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From Products Liability Law Daily, August 25, 2014

Licensor of fireproof door patent not liable for manufacturing worker’s mesothelioma

By John W. Scanlan, J.D.

Negligence and strict liability claims brought by a former worker of a plant that had manufactured asbestos fireproofing products against a company that had licensed to the manufacturer a design to manufacture fireproof doors using asbestos-containing cores were dismissed by the U.S. District Court for the Western District of Wisconsin. The court also dismissed claims against his former employer because they were barred by the state Workers’ Compensation Act (Boyer. v. Weyerhaeuser Co., August 22, 2014, Conley, W.).

Background. In 1973, Milton Boyer began working at a door manufacturing plant in which asbestos-containing products were used to manufacture asbestos fireproofing products. Weyerhaeuser Company formerly owned the plant; 3M Company designed, manufactured, and sold masks used for personal breathing protection there; and Owens-Illinois, Inc., sold licenses for a patent to manufacture fireproof doors that in practice used asbestos-containing cores and also designed, manufactured, and sold asbestos products such as a fireproof door core under the brand “Kaylo.” After Boyer developed malignant mesothelioma, he and his wife brought negligence and products liability claims against Weyerhaeuser, 3M, and Owens-Illinois (along with other claims against Metropolitan Life Insurance Company). Boyer alleged that he was exposed to asbestos from inhaling airborne fibers released by the plant as a result of his employment at the plant; from fibers contaminating his home, auto, the lunchroom, and other locations where non-work activities were performed; from fibers that contaminated the community; and transport of fibers to other locations through worker clothing, personal effects, hair and skin, and by collecting, removing, and dumping asbestos waste. Owens-Illinois and Weyerhaeuser each moved for dismissal of the claims against it.

Product licensing. Negligence and strict liability claims against Owens-Illinois based on its licensing to the manufacturer of the patent for a fireproof door were dismissed. The court first stated that, as a matter of law, the worker could not state a negligence claim based only on Owens-Illinois’ licensing of a patent. According to the court, this decision was consistent with a line of cases rejecting products liability claims based on patent licensing alone, as courts have consistently rejected negligence claims against a defendant which had no role in the manufacturing, marketing, or use of the product because the injury was not foreseeable to the defendant.

Similarly, Owens-Illinois could not be held strictly liable for the worker’s mesothelioma. Strict liability may be imposed by Wisconsin law only upon a defendant that was “engaged in the business” of selling the alleged defective product, which includes manufacturers, distributors, and sellers. As a patent licensor, Owens-Illinois was not a “seller” and there was no “product” that it sold. The worker also alleged that the company designed, manufactured, and sold asbestos products, including Kaylo fireproof door cores, but he did not allege that his former employer bought or used Kaylo door cores in manufacturing its fireproof doors. The court gave the worker 30 days to file an amended complaint “on the unlikely chance” that he can allege that his employer had used Kaylo door cores while he worked there.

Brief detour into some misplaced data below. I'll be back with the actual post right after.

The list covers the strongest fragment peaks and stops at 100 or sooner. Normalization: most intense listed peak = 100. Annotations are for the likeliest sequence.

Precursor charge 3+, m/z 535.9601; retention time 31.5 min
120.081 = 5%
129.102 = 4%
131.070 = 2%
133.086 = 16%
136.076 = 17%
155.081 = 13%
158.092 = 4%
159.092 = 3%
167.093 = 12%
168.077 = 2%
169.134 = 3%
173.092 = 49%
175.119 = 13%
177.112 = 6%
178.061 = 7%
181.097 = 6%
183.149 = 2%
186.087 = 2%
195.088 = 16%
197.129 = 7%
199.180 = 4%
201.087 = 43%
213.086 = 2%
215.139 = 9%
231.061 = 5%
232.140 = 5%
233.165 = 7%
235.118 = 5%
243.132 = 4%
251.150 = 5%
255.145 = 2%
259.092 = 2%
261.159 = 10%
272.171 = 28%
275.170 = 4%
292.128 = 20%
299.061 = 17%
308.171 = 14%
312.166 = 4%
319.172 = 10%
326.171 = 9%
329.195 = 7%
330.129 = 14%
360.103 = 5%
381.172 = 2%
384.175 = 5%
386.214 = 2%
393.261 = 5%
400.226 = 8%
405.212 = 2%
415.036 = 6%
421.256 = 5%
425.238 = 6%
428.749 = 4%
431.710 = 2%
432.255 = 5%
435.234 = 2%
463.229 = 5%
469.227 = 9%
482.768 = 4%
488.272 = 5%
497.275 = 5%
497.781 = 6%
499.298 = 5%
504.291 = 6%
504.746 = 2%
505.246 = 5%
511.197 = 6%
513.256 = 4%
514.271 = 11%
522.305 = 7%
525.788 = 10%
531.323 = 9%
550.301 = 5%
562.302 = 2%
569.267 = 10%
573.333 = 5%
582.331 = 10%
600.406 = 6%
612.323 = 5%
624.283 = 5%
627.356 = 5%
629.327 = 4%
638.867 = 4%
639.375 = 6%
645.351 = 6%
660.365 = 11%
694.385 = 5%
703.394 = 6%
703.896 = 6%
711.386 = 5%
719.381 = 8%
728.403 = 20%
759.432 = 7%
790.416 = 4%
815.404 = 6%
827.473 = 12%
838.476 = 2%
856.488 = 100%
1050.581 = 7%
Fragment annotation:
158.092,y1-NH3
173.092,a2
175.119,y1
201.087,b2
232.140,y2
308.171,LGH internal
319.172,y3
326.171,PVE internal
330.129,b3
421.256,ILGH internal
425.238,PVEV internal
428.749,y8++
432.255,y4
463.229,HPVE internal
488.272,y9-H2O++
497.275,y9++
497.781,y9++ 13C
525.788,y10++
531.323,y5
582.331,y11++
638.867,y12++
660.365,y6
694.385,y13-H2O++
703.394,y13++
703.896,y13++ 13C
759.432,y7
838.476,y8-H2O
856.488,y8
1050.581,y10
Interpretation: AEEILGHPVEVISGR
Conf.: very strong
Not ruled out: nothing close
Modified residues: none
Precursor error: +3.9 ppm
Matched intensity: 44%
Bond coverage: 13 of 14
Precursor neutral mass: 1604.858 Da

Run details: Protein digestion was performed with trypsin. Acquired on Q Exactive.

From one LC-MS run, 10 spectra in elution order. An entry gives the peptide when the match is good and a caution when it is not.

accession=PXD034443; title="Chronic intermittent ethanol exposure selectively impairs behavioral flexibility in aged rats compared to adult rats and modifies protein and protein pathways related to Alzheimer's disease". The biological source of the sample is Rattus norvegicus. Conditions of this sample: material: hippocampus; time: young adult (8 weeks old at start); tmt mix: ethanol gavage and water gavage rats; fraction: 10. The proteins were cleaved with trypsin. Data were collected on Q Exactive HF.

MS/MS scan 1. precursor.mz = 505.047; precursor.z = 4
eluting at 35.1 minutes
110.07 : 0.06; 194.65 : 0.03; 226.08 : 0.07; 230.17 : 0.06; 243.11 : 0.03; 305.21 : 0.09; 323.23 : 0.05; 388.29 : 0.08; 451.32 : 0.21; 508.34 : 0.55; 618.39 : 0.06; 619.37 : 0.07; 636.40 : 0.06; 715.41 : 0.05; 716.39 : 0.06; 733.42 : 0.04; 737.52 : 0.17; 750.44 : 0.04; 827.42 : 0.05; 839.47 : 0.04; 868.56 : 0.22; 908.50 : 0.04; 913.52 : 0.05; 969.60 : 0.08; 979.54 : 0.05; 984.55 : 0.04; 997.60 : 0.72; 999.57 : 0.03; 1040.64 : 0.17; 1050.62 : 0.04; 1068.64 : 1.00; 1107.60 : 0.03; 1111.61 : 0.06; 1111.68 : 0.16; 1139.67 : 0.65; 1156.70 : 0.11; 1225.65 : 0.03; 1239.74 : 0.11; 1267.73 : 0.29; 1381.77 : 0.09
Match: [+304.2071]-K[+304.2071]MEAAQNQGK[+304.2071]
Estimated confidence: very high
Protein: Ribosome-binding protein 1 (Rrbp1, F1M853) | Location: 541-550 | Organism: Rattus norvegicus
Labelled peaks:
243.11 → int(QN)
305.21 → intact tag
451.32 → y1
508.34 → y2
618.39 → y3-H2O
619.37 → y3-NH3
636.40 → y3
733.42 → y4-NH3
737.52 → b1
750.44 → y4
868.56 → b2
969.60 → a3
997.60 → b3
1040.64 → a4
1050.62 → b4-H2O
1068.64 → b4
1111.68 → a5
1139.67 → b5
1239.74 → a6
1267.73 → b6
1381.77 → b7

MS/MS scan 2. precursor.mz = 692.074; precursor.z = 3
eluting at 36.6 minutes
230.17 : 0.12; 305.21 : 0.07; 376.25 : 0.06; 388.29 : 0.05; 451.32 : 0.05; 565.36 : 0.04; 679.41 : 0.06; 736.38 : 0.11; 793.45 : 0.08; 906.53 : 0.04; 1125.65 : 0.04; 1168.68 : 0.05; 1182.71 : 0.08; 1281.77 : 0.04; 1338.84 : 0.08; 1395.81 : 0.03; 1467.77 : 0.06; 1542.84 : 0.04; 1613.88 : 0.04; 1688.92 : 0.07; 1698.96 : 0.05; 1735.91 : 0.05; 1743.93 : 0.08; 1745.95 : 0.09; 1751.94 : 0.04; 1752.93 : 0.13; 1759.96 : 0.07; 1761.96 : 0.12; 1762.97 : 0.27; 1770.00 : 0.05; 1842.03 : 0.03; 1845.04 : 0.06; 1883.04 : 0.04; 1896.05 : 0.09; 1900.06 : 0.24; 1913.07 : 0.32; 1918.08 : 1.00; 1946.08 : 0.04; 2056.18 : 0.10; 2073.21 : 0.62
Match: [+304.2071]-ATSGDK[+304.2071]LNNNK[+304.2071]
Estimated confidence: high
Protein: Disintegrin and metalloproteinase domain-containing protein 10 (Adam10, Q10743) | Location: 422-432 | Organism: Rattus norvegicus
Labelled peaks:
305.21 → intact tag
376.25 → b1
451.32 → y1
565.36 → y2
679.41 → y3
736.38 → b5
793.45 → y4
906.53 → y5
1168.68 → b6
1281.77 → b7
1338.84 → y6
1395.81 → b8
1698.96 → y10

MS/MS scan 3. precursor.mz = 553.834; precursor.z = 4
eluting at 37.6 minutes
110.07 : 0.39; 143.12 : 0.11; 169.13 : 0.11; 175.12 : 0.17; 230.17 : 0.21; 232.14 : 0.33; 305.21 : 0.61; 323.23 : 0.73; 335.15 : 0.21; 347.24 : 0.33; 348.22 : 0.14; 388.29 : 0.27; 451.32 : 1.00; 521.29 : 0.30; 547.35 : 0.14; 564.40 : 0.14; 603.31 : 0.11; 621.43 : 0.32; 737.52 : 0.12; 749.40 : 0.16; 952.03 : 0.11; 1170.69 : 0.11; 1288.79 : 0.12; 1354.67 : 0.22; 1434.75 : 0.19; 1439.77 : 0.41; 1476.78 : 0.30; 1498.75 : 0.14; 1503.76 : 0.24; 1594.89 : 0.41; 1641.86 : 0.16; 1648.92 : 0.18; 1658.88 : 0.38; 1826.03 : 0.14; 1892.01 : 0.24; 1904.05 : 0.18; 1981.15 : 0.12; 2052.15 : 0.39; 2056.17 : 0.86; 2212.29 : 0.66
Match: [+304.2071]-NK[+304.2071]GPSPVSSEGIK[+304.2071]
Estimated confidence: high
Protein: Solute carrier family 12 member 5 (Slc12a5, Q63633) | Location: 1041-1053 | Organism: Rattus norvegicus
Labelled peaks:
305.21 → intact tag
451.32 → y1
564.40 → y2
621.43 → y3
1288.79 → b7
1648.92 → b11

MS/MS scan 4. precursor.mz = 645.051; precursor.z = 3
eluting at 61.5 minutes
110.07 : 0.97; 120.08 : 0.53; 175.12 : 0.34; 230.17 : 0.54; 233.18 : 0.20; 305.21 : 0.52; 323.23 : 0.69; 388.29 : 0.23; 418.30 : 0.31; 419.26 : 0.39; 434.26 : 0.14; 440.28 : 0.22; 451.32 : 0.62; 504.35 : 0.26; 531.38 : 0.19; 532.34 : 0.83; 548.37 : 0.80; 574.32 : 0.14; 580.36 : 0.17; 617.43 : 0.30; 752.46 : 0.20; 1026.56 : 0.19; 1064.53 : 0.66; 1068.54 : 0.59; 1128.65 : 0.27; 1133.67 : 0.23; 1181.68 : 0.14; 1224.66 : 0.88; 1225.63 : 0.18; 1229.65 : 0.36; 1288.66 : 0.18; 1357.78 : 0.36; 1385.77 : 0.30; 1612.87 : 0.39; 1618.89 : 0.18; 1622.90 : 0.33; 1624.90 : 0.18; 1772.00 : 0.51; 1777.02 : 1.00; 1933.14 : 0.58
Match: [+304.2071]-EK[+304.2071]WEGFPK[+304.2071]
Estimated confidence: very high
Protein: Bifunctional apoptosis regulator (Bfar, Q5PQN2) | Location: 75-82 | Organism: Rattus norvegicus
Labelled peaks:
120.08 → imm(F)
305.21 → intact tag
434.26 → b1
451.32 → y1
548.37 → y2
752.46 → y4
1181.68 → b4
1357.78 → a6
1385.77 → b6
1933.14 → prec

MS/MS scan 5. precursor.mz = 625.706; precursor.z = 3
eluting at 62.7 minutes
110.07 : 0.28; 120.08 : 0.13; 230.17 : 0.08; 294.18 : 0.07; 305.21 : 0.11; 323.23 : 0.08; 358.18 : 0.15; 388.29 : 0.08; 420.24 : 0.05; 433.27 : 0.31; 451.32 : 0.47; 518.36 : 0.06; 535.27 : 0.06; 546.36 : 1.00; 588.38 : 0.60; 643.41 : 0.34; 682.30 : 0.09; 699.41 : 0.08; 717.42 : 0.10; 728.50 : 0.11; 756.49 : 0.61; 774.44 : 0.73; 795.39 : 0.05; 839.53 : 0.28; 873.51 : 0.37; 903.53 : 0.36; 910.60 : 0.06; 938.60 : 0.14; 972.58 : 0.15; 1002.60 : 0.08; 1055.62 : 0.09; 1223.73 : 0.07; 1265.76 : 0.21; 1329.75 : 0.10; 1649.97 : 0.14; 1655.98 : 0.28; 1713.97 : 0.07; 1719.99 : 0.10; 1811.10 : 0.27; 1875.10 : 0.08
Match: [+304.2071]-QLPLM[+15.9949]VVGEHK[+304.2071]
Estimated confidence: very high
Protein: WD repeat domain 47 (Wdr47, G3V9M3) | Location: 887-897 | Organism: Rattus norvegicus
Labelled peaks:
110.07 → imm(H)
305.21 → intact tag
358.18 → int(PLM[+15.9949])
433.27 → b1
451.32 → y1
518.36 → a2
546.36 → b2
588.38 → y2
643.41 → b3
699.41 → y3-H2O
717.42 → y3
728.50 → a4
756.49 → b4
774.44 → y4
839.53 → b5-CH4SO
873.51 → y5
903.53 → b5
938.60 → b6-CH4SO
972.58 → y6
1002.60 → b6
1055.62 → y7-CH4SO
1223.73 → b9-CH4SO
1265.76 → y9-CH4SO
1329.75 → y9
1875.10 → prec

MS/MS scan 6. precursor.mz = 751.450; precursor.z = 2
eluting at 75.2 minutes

Worker’s compensation. The claims against Weyerhaeuser, as the worker’s employer, were dismissed with prejudice because they were barred under the Workers’ Compensation Act. The worker’s injury was sustained while he was performing service growing out of and incidental to his employment. Although he asserted in his opposition brief that asbestos fiber exposures occurred outside the workplace, the allegations in his complaint contradicted that assertion; furthermore, any exposure outside his work was substantially due to his actions at work that he then transported on his clothes and his body to other locations. His theory that inhalation of asbestos fibers did not occur until they were transported off the premises was “implausible” because he had alleged that he was exposed to asbestos during his employment, the court said.

Similar case. A similar case (Prust v. Weyerhaeuser Company) brought by Virginia Prust against the same defendants related to her late husband Valmore’s lung cancer was dismissed by the same court for the same reasons. The court rejected the defendants’ claim preclusion and statute of limitations arguments, and also gave Prust 30 days to amend her claim against Owens-Illinois as the manufacturer of Kaylo door cores if, as with Boyer’s case, it could be brought in good faith.

The case number is 14-cv-286-wmc.

Attorneys: SaraEllen M. Hutchison (Law Office of SaraEllen Hutchison PLLC) for Amanda Knapp Ellis. Kathleen A. Nelson (Lewis Brisbois Bisgaard & Smith LLP) for Enhanced Recovery Co. LLC.

Companies: Enhanced Recovery Co. LLC

MainStory: TopStory DesignManufacturingNews AsbestosNews WisconsinNews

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